Homebuyers report

    A homebuyers report is more detailed than a condition survey but by no means a comprehensive report, and is not suitable for properties in need of renovation or major alteration.

    The report is a standardised report that takes the form of a ‘tick box’ exercise which is why they are often the cheaper alternative to a building survey. The price reflects that less time is taken to complete it and the low level of detail or advice that is included.

    Although the report will identify if certain building issues are present it won’t go into detail on the specific defects, how to remedy them or potential costs to cover the repairs needed. Meaning you end up with a report that lists potential problems, if evident, but no solutions.

    The cheaper pricing of a home buyers report is often attractive to financially stretched buyers but in our opinion, the peace of mind that a full building survey offers, far out ways a saving of £200-£300 when considering the enormity of the wider building purchase cost.

    Unfortunatly homebuyers reports can end up being false economy, particularly if there are underlying structural issues at the property that the homebuyers report won’t report on, but could costs thousands to remedy when eventually discovered post purchase.

    As a firm of experienced surveyors, we no longer offer Homebuyer reports as we do not feel that they provide our clients with enough detailed information on the condition of property and lack any great detail. We do however conduct building surveys, and surveys are suitable for every type of property.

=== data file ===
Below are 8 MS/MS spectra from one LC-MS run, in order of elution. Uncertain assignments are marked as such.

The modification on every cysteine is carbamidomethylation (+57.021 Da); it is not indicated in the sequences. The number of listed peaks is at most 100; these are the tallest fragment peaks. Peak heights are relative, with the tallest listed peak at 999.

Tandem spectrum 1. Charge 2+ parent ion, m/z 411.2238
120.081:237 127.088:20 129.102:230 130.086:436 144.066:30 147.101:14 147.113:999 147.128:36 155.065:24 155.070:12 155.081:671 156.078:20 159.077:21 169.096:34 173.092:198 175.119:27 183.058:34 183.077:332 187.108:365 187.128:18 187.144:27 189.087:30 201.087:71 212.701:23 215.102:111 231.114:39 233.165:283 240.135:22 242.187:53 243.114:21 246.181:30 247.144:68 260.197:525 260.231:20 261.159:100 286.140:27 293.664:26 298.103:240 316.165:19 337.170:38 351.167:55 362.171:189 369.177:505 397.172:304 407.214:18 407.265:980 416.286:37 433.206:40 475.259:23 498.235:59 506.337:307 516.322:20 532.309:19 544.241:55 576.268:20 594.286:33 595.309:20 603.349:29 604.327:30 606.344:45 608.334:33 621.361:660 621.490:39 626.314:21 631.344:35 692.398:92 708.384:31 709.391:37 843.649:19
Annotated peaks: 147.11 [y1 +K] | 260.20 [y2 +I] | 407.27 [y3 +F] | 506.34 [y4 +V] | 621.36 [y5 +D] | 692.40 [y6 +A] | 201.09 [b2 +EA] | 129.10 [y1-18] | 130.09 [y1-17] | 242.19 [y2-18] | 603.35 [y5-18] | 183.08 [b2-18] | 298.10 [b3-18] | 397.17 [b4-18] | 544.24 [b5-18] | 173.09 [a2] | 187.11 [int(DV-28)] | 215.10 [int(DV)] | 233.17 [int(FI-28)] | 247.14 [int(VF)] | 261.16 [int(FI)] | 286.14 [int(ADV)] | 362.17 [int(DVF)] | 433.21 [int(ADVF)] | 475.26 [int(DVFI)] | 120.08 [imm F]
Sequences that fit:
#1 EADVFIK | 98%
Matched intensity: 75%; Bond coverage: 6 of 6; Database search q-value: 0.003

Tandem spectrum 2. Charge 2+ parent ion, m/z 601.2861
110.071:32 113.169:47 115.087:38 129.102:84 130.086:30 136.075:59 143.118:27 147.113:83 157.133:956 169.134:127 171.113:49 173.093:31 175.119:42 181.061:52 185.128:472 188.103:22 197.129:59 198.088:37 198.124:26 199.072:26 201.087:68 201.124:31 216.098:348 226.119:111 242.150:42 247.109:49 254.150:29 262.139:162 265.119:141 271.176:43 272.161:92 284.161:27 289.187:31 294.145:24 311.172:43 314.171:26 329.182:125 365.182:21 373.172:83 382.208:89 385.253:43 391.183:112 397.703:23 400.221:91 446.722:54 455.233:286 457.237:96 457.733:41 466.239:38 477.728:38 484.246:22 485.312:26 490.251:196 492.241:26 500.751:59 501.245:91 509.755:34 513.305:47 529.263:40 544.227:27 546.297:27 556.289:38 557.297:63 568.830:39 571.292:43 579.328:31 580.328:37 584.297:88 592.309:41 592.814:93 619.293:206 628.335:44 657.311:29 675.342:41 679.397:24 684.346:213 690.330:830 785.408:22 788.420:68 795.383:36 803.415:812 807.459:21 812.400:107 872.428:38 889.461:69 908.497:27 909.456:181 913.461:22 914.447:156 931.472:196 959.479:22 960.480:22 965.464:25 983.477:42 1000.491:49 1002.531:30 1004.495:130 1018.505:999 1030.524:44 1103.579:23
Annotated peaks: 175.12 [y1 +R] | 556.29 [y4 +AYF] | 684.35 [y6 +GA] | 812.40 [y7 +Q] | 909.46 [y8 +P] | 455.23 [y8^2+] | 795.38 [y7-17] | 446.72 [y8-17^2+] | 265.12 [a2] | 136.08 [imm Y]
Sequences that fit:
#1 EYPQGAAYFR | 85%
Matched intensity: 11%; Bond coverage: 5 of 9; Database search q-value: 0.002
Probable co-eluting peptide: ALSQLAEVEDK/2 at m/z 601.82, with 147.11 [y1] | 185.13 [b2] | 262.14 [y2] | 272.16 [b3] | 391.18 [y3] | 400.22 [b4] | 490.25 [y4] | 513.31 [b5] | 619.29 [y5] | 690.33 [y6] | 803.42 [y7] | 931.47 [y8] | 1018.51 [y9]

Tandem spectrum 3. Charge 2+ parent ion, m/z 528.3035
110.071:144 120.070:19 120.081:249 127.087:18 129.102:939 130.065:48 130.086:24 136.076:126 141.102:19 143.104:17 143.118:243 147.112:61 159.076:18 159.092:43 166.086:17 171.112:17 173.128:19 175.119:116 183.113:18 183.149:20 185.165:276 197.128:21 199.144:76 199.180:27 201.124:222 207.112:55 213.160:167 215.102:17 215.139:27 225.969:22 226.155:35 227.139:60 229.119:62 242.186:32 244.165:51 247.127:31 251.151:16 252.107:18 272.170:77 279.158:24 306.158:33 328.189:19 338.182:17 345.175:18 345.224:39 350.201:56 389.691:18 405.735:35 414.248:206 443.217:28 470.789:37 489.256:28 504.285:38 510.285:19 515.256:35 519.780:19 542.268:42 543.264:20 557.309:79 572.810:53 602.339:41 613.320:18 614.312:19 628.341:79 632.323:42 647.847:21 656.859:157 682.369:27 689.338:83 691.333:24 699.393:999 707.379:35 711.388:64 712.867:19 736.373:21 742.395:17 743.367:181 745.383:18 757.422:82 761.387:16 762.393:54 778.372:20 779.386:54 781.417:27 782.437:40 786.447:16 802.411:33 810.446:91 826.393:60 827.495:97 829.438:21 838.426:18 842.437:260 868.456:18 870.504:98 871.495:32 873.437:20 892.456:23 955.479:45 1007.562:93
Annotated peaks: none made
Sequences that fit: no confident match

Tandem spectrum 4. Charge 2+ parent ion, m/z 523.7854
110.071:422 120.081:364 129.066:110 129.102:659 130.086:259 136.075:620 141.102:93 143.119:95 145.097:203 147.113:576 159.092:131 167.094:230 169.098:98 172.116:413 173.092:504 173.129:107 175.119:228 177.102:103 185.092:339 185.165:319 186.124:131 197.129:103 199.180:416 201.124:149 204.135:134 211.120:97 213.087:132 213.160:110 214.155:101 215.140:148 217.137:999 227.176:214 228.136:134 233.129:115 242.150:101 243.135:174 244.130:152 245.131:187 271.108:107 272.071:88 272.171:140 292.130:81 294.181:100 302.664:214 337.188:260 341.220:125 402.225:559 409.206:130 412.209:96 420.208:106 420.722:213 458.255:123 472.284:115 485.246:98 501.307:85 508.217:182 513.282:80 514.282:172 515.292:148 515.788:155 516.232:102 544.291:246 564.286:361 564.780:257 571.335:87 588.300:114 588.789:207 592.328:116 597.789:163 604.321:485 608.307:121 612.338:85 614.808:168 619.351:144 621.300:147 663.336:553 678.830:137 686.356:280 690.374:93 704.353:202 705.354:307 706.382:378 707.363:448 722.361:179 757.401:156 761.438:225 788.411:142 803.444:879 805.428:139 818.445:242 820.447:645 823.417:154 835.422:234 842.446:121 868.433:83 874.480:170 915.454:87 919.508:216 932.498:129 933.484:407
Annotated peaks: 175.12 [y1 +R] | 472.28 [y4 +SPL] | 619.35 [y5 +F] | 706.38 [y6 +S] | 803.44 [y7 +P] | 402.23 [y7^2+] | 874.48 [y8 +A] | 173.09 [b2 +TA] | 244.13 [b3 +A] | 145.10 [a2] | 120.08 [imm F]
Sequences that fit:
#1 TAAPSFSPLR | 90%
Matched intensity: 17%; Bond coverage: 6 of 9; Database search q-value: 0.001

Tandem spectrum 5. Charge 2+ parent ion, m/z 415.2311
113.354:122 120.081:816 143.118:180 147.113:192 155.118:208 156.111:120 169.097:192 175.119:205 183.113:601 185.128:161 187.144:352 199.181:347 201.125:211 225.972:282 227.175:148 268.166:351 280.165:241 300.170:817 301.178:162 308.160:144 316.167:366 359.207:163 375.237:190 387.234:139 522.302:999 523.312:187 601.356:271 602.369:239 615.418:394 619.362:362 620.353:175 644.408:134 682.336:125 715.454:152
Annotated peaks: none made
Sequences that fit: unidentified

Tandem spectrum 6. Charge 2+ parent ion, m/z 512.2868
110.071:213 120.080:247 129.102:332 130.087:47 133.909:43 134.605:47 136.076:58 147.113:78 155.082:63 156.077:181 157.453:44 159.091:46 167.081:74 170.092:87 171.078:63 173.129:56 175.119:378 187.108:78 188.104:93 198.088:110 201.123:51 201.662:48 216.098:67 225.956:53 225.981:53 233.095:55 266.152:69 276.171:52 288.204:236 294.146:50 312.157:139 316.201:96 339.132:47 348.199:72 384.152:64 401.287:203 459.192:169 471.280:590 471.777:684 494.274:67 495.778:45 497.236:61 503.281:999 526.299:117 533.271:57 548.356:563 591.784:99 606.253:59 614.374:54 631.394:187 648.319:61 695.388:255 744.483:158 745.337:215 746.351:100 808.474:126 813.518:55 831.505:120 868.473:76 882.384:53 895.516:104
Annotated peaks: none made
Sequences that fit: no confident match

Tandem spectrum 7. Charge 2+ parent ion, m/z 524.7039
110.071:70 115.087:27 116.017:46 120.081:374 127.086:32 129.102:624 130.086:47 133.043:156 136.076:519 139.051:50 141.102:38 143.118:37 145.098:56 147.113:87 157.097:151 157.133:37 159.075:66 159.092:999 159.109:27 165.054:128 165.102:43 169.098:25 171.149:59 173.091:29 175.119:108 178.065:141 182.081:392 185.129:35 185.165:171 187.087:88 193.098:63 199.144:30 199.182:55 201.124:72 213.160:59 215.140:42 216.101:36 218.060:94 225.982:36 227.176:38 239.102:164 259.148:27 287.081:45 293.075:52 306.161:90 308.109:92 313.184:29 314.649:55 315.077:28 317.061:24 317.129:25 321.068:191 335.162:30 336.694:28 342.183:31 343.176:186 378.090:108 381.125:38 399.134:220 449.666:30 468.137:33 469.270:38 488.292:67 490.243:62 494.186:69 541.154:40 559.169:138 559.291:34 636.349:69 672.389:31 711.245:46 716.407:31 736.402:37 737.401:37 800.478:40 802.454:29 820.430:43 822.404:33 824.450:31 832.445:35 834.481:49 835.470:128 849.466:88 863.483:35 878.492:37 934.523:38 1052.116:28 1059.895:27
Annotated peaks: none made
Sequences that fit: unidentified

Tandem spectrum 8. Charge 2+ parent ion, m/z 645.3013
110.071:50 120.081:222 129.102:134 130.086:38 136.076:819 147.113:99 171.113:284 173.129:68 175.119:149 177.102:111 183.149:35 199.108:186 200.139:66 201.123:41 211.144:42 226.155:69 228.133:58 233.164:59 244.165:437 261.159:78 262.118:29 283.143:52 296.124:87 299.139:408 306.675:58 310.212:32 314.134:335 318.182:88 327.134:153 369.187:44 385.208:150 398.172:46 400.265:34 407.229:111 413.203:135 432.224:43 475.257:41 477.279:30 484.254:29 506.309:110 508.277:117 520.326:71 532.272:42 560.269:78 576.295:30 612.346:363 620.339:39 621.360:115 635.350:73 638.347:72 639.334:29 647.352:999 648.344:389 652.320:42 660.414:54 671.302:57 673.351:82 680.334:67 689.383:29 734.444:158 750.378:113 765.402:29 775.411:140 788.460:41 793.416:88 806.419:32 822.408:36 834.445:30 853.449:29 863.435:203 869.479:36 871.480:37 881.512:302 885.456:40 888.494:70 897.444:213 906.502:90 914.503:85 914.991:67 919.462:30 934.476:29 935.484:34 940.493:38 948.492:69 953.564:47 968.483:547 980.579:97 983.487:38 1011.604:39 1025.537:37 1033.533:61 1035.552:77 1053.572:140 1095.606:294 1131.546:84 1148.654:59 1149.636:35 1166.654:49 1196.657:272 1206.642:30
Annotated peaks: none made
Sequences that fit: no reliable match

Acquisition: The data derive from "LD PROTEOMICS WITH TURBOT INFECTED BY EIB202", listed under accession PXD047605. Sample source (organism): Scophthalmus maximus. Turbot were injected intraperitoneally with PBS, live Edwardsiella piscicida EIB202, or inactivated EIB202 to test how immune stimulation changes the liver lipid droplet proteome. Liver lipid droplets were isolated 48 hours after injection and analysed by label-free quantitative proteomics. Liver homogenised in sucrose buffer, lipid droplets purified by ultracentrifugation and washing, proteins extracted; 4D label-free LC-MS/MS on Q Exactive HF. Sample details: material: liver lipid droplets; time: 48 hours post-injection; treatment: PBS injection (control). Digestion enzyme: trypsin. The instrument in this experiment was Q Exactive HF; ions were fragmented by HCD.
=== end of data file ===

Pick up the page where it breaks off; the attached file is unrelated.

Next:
Building surveys

    Sometimes referred to a full survey or a structural survey, a building survey is the most detailed and comprehensive survey available and is compiled following a thorough inspection of all accessible parts of the property.

    A building survey is suitable for every kind of property and particularly recommended for older, larger or non-traditional properties, those that have been extensively altered and those with major conversion or renovation work planned.

    A building survey is fully bespoke report that comments on:

    – The full breakdown of the condition and fabric of the property
    – Diagnosis of defects
    – Repairs and maintenance advice

    As well as highlighting construction details, structural issues, damp and timber defects, life expectancy of material and more, surveys are bespoke reports that can be tailored to your specific needs.